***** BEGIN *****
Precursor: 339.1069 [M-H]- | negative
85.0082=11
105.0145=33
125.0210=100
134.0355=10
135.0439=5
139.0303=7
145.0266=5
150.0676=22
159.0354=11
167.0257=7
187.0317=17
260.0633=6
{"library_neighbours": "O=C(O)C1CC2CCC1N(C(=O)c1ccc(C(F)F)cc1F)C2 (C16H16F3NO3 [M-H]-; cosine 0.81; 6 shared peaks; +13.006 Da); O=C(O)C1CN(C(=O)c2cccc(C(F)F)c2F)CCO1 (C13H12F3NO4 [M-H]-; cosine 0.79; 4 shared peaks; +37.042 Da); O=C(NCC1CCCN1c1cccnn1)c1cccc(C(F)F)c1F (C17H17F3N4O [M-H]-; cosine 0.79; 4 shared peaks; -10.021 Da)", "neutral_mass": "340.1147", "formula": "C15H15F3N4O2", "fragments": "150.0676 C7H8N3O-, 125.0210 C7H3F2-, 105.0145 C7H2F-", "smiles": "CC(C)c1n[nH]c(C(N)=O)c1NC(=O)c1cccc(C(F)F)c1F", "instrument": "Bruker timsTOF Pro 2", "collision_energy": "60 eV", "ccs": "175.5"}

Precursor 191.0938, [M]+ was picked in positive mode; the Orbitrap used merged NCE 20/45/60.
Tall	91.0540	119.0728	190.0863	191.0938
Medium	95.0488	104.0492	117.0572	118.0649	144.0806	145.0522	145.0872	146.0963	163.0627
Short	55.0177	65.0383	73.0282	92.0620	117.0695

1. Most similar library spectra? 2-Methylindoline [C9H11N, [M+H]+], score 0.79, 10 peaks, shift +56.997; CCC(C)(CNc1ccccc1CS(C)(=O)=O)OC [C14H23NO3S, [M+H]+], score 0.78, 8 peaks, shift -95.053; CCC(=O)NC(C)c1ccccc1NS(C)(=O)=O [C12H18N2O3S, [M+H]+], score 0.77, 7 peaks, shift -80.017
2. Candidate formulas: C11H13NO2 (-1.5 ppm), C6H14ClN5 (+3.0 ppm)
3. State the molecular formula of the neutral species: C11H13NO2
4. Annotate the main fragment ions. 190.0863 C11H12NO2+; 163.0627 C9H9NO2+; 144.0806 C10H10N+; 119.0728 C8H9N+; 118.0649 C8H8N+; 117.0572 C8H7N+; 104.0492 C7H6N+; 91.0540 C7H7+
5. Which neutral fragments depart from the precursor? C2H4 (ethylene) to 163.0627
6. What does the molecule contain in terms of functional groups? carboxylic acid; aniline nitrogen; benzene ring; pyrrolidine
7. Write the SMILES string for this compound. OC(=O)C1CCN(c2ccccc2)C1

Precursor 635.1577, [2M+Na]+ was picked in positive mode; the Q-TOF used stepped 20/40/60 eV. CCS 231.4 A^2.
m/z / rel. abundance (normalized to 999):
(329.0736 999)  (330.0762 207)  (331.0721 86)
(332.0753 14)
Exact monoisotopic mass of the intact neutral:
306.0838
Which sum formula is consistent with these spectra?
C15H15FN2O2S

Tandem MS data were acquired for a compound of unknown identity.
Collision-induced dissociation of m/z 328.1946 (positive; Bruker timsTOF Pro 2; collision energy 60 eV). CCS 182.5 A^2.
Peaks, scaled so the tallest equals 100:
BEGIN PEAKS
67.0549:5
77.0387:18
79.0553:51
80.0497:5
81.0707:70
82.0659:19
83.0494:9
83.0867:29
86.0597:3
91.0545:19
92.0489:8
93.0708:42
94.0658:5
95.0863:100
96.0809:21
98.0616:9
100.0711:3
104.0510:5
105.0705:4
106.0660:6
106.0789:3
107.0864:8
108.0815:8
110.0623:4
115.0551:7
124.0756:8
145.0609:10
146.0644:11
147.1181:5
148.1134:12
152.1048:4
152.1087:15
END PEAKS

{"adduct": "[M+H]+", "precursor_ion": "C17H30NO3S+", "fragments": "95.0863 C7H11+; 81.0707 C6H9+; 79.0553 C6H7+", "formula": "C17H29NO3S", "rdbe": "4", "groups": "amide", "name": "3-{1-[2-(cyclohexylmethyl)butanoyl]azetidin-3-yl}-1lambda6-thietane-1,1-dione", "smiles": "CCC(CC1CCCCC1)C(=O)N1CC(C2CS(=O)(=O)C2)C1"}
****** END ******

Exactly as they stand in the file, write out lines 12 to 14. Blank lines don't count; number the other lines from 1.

187.0317=17
260.0633=6
{"library_neighbours": "O=C(O)C1CC2CCC1N(C(=O)c1ccc(C(F)F)cc1F)C2 (C16H16F3NO3 [M-H]-; cosine 0.81; 6 shared peaks; +13.006 Da); O=C(O)C1CN(C(=O)c2cccc(C(F)F)c2F)CCO1 (C13H12F3NO4 [M-H]-; cosine 0.79; 4 shared peaks; +37.042 Da); O=C(NCC1CCCN1c1cccnn1)c1cccc(C(F)F)c1F (C17H17F3N4O [M-H]-; cosine 0.79; 4 shared peaks; -10.021 Da)", "neutral_mass": "340.1147", "formula": "C15H15F3N4O2", "fragments": "150.0676 C7H8N3O-, 125.0210 C7H3F2-, 105.0145 C7H2F-", "smiles": "CC(C)c1n[nH]c(C(N)=O)c1NC(=O)c1cccc(C(F)F)c1F", "instrument": "Bruker timsTOF Pro 2", "collision_energy": "60 eV", "ccs": "175.5"}